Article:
HomeBusiness DigestNIPC wants to control fuel price

NIPC wants to control fuel price

THE National Incomes and Pricing Commission (NIPC) has put in a proposal to government to be allowed to control the price of fuel and other related products.

The NIPC wants to control the price of petrol, diesel, paraffin and other oil products.

The NIPC chairman, Godwills Masimirembwa, told businessdigest this week that the commission has been looking for ways to control the fuel sector which until now has been allowed to operate without government interference since partial deregulation of the industry in 2005.

“The NIPC is mandated to control the prices of everything including fuel. It is unfortunate that we are not in control of those prices at the moment,” Masimirembwa said.

“We are in the process of negotiating with the parent ministry and stakeholders to find a lasting solution to the fuel pricing issue.

“We want to achieve some stability in the industry because fuel is a very important component of the cost build-up in every product.”

Although Masimirembwa refused to give the specific modalities of the plan, businessdigest understands that the NIPC submitted its plan to the Ministry of Energy and Power Development. Sources said the ministry has promised to make a decision within the next two weeks.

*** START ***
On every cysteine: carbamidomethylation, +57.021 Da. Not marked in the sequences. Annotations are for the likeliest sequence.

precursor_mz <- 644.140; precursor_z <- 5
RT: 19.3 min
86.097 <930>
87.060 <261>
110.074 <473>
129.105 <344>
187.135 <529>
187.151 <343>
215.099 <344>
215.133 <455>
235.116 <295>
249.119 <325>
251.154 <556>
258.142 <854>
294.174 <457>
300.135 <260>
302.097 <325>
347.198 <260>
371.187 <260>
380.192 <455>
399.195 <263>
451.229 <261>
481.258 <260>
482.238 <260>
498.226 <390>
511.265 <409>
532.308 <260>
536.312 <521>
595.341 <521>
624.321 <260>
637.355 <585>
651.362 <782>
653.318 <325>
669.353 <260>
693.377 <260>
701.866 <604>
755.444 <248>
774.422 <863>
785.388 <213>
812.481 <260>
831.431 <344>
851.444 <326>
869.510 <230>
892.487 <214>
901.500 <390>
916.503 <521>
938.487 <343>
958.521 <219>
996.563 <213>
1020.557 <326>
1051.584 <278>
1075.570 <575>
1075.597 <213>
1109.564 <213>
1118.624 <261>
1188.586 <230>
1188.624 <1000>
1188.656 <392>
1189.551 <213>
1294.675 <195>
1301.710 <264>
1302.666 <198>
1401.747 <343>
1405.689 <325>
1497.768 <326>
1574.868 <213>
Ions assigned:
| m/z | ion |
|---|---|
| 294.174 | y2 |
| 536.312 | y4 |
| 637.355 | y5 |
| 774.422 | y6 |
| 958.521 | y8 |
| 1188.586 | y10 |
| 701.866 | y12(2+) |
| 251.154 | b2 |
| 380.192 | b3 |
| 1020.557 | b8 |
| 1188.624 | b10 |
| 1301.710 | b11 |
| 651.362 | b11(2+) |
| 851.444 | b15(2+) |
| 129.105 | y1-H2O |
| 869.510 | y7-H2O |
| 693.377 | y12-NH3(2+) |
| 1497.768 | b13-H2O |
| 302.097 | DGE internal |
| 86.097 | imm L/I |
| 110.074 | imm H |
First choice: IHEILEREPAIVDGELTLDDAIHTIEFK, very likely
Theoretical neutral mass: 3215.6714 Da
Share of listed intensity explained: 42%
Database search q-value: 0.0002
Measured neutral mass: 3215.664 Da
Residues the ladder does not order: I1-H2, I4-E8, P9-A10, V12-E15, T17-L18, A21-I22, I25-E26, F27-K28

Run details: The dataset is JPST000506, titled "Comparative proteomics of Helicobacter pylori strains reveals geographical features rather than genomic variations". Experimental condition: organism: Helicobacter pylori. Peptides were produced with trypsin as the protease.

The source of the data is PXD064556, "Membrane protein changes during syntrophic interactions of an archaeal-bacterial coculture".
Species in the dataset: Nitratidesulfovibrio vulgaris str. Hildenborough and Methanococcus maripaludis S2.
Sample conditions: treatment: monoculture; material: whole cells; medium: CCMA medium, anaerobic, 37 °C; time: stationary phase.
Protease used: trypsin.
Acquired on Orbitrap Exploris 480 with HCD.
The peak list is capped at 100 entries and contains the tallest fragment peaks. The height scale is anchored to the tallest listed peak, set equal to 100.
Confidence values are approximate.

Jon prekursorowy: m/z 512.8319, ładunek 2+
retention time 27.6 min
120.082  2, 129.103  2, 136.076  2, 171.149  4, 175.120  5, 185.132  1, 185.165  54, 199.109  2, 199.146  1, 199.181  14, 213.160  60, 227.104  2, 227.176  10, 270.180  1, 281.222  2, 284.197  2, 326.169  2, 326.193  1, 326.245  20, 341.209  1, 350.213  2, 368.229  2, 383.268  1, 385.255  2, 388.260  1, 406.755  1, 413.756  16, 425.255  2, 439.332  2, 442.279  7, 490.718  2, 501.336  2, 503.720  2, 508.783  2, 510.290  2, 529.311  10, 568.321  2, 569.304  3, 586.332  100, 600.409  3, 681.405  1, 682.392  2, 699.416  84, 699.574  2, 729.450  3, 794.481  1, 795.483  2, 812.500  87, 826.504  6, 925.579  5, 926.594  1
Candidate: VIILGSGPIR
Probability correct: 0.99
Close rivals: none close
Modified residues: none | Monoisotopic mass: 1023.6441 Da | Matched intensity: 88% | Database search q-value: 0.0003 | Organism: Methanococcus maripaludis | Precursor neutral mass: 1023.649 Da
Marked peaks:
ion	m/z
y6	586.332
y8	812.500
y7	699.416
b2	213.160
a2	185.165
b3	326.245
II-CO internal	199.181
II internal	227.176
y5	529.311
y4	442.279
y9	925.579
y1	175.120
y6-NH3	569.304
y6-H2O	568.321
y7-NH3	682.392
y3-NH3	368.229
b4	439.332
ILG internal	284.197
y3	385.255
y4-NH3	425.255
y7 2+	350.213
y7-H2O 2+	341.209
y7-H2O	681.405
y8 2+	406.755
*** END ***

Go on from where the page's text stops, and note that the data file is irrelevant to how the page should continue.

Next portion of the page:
The sources said the ministry was not against the idea but is hesitant about the effects that the decision will have on the supply side.

Every time government tries to fix the price of fuel, supplies immediately dry up.

It however emerged last night that most private fuel companies have not yet been consulted by the NIPC and the energy ministry over the plan.

“They have not come to us with that proposal,” said a senior executive with a local fuel company.

According to the plan the NIPC-approved fuel prices will hold for 30 days. Although the NIPC plans to use the parallel market rate players in the industry have warned that any attempt to fix the price could lead to massive shortages that could cripple industry.

The other problem is that the NIPC wants the fuel price to hold for a month at a time when the exchange rate is changing everyday due to the shortages in the market.

For example, since the start of the month the United States dollar rate on the parallel market, the main source of foreign currency for the fuel sector, has moved from US$1:$4,5 million to about US$1:$11 million.–Shakeman Mugari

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